Newly-registered Parties Face Financing Problems

Members of the detained pro-democracy leader Aung San Suu Kyi's National League for Democracy read state-run newspapers carrying military government's announcement on election laws at the party's headquarters in Rangoon. (Photo: AP)

(Irrawaddy) Political parties planning to participate in Burma’s general election will have to pay 300,000 kyat (US $300) to register, while 500,000 kyat ($500) will be charged for each candidate—

an expense that some of them say will place heavy strains on their finances and affect their ability to contest all constituencies.

The fees were announced by the state-controlled press on Thursday. Individual candidates will be able to spend up to 10 million kyat ($10,000) on their campaigns, the press report said.

Democratic Party leader Thu Wai told The Irrawaddy on Thursday that the party planned to contest all 330 constituencies, but that now depended on the costs involved.

In the 1990 election, the Democratic Party financed its campaign through donations, Thu Wai said.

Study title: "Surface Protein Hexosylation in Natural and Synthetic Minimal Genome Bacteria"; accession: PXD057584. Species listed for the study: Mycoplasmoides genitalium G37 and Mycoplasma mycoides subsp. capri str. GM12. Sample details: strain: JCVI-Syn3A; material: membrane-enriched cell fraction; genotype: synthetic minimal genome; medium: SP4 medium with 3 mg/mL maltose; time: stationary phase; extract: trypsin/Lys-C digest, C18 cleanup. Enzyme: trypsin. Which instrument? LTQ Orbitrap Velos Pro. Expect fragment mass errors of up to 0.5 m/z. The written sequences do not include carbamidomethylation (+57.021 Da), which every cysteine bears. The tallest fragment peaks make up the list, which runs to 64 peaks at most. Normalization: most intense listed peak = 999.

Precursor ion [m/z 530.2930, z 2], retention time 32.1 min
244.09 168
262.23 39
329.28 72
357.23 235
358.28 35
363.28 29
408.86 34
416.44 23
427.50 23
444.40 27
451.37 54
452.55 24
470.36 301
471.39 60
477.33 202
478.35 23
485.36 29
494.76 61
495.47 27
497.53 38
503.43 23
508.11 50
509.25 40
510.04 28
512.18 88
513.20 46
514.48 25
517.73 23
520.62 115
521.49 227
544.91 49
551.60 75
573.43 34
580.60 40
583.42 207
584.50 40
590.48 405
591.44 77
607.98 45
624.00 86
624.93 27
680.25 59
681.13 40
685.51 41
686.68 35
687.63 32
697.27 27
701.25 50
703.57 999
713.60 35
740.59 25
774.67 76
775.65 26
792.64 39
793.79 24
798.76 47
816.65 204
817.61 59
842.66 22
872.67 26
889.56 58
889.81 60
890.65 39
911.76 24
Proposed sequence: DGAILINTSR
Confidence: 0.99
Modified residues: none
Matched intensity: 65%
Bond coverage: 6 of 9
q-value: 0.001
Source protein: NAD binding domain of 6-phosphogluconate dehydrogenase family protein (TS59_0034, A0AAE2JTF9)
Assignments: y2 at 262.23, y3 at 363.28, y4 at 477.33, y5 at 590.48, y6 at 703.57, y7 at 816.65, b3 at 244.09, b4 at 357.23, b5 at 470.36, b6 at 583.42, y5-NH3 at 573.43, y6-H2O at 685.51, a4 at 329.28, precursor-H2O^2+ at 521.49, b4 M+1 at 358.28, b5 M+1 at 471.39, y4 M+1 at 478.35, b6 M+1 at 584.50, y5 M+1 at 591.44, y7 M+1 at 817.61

Members of the detained pro-democracy leader Aung San Suu Kyi's National League for Democracy read state-run newspapers carrying military government's announcement on election laws at the party's headquarters in Rangoon. (Photo: AP)
Members of the detained pro-democracy leader Aung San Suu Kyi’s National League for Democracy read state-run newspapers carrying military government’s announcement on election laws at the party’s headquarters in Rangoon. (Photo: AP)

The Political Parties Registration Law (2/2010) Article 15 allows political parties to raise funds through donations, including money from companies or from party-run businesses.

Shwe Ohn, a prominent Shan leader, said: “Some want to donate but are afraid to do so.”

Although parties could raise money through business the process would take at least one year and could present parties with long-term difficulties, he said.

Cho Cho Kyaw Nyein, a leader of the Democratic Party, said he had raised money on his own property to help finance the party at the time of the 1990 election.

“Funding is a big problem for parties,” she said.

Aye Lwin, chairman of  the Union of Myanmar National Political Force (UMNPF), suggested that constituencies should pay candidates’ costs.

“We cannot afford to fund each and every candidate,” he said.

Ye Htun, the chairman of the 88 Generation Students of the Union of Myanmar (GSUM), said: “Funding is nowhere to be found.”

The GSUM was relying on funding from party members and hoped to finance businesses to raise money.

Despite their financing problems, both the UMNPF and GSUM are plannign to register on Friday.

 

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